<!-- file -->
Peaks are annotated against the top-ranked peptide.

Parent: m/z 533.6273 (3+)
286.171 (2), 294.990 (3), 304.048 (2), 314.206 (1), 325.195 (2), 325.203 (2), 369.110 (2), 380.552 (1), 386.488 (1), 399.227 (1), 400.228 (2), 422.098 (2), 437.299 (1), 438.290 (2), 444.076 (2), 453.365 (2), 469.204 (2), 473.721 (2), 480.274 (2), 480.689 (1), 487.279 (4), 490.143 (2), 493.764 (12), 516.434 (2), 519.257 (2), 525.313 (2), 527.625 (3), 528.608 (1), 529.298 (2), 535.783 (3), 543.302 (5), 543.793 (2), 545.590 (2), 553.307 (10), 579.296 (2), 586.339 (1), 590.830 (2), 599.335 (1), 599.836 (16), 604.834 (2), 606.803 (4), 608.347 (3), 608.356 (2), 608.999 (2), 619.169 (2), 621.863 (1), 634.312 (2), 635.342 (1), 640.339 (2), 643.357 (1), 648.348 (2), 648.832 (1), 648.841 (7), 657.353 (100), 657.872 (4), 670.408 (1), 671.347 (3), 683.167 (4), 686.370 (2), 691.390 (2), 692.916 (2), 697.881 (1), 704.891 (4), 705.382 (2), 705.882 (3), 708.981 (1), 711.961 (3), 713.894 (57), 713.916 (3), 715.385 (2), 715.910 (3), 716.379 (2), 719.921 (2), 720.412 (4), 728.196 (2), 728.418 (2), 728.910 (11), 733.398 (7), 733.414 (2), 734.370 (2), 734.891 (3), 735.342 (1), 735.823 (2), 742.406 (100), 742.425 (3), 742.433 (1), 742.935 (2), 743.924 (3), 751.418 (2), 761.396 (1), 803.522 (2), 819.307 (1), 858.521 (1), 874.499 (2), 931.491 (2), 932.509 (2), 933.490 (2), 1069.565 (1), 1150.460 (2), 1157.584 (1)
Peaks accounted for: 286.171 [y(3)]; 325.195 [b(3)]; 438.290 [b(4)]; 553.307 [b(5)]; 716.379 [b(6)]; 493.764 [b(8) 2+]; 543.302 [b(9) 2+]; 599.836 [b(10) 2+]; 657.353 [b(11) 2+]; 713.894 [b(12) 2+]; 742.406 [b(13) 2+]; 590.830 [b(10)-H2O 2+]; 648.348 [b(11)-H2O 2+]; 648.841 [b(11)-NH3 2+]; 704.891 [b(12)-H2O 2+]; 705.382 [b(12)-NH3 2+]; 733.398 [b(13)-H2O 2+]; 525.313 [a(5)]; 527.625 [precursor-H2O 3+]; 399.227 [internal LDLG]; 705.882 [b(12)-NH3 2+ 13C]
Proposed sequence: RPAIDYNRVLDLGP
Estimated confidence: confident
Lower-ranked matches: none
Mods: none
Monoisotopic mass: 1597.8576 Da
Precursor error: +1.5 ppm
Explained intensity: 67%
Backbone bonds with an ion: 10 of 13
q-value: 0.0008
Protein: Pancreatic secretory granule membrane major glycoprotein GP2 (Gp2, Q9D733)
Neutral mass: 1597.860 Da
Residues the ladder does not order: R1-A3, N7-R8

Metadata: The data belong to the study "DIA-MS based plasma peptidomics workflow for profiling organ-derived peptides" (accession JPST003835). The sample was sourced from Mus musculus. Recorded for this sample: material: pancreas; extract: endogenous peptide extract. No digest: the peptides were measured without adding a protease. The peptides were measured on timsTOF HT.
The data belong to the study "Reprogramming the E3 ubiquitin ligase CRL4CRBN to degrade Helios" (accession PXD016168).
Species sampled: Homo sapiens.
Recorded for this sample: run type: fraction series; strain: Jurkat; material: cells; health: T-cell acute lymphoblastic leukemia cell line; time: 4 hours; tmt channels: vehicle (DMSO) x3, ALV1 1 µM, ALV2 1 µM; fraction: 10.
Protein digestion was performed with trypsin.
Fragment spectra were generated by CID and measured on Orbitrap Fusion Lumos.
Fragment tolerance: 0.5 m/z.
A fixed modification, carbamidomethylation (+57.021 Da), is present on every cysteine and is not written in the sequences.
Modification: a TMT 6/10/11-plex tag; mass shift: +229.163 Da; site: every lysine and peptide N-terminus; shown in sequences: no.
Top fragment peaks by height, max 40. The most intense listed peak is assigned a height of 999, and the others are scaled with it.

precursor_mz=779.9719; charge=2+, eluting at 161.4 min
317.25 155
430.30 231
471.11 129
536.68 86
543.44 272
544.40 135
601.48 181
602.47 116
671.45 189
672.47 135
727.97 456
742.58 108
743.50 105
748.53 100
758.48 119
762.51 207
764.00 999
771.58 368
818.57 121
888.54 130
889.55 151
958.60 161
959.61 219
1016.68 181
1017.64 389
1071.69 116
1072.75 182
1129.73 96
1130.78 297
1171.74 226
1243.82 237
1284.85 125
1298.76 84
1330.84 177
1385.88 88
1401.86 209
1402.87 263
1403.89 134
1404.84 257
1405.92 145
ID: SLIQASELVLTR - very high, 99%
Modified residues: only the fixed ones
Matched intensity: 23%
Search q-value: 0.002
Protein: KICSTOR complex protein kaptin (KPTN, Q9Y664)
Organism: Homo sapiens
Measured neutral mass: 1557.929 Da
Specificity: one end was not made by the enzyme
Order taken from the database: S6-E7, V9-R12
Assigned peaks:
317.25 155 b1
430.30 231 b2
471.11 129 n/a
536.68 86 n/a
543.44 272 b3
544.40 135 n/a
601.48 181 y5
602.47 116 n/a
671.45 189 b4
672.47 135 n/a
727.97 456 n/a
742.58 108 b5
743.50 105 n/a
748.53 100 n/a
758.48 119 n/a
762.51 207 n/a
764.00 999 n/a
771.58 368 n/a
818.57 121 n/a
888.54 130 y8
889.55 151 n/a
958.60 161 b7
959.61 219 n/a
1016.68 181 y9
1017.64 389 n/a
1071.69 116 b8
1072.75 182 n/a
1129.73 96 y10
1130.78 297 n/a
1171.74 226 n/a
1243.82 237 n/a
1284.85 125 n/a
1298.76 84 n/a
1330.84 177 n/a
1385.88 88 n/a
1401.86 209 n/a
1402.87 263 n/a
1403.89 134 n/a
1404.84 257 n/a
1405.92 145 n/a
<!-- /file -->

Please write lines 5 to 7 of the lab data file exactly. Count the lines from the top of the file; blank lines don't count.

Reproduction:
Proposed sequence: RPAIDYNRVLDLGP
Estimated confidence: confident
Lower-ranked matches: none